"If you have an opinion on it, you're entitled to that opinion," Saunders said of Greenspan. "We don't deal with opinions. We deal with facts."
Read more https://www.cbc.ca/news/canada/toronto/honey-barry-sherman-murder-first-anniversary-1.4945270
Barry and Honey Sherman’s neighbours cite mysterious 911 call, visitor on day before billionaires found dead
Toronto Police were investigating a mysterious 911 call down the street from Barry and Honey Sherman's home at the same time as the Apotex founder and his wife lay dead or dying, a Star investigation reveals.
The Shermans lived at 50 Old Colony Rd. They were last seen alive on the evening of Wednesday, Dec. 13, 2017. Their bodies were discovered two days later. No official time of death has been released but sources close to the case have said it is believed the Shermans died late on Wednesday or early Thursday morning. Police are investigating the case as a targeted double homicide.
On the Thursday morning at 9:45 a.m., a full day before the Sherman bodies were discovered, homeowners down the road from the Shermans answered a knock on their door. The Star has agreed not to identify the homeowners or their exact address. They live roughly 10 houses away on Old Colony.
The man at the door was a uniformed police officer asking if someone in their home had made a 911 call. The homeowners said no. The officer shared few details, but said police believed it came from the homeowners' house, but did not say if the call had come from a cellular phone or a landline. The officer did not say what time the call came in.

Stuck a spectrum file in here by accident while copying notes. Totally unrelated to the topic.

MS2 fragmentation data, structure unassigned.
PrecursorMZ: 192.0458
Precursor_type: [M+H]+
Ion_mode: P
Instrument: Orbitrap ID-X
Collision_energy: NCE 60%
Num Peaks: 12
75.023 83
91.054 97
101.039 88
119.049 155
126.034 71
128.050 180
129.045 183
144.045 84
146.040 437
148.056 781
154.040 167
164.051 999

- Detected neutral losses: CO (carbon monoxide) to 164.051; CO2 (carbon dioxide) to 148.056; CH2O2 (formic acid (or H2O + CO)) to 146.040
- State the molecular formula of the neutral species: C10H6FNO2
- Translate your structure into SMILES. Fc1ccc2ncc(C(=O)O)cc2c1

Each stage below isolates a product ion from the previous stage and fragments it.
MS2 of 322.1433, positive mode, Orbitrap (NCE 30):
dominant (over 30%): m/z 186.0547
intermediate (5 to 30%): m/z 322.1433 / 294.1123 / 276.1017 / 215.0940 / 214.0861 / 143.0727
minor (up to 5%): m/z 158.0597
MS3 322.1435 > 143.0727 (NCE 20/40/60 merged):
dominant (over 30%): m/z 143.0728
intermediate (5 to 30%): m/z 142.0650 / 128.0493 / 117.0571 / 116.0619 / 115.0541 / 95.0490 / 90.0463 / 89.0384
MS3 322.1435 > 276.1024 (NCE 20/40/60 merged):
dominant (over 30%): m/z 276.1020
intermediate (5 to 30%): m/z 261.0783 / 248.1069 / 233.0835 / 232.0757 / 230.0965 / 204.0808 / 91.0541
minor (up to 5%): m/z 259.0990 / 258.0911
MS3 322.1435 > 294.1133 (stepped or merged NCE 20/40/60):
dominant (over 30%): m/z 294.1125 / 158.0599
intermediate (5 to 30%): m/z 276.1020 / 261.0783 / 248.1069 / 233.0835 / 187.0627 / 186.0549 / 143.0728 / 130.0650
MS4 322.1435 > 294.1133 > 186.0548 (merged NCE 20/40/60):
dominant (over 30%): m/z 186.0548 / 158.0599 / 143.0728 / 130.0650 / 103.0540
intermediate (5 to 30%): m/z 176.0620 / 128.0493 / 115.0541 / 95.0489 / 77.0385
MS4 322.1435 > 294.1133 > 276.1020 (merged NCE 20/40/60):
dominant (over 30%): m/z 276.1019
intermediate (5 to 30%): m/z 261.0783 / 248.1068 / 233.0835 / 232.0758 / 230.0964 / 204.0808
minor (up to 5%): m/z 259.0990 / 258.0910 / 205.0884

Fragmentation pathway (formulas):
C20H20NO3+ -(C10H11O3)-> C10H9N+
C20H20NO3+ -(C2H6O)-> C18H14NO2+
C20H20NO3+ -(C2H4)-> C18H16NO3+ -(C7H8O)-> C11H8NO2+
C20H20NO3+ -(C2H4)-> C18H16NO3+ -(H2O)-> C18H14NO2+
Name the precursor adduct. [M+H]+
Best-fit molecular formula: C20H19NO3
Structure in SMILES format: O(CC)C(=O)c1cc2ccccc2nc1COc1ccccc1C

The next day, when news surfaced late in the afternoon of the Shermans' bodies being discovered, one of the homeowners happened to be driving near Toronto Police Services 33 Division (the local division that was at the time investigating the Shermans' deaths before the homicide unit took over). The homeowner went in to make a report, wanting to alert them to the fact a police officer had been on Old Colony Rd. the day before.
"It was just too much of a coincidence and I thought police should know," the homeowner told the Star. That Friday night at the police division, the homeowner was told by police that "maybe some wires were crossed" and that is why it appeared a 911 call had been made.
Barry and Honey Sherman’s bodies were found posed like the sculptures in their basement
December 12, 2019
The positioning of the bodies of murder victims Barry and Honey Sherman was eerily similar to a tableau of two life-sized, human-shaped art figures in a basement room near the crime scene in the billionaire couple’s Toronto home.
The Sherman bodies and the two art figures owned by the Shermans were in a seated position, and both Barry Sherman and the male art figure had one leg crossed over the other.
This is one of several new pieces of information the Star has recently uncovered in its ongoing investigation of a case that marks its second anniversary on Dec. 15.
Among the others: the revelation that a window was open and a door unlocked when police arrived at the Sherman home; the precise location of Barry’s gloves and papers and Honey’s cellphone in the house, which are significant because they may indicate where each was attacked; and the potential disruption of evidence in the home because police did not properly secure the scene.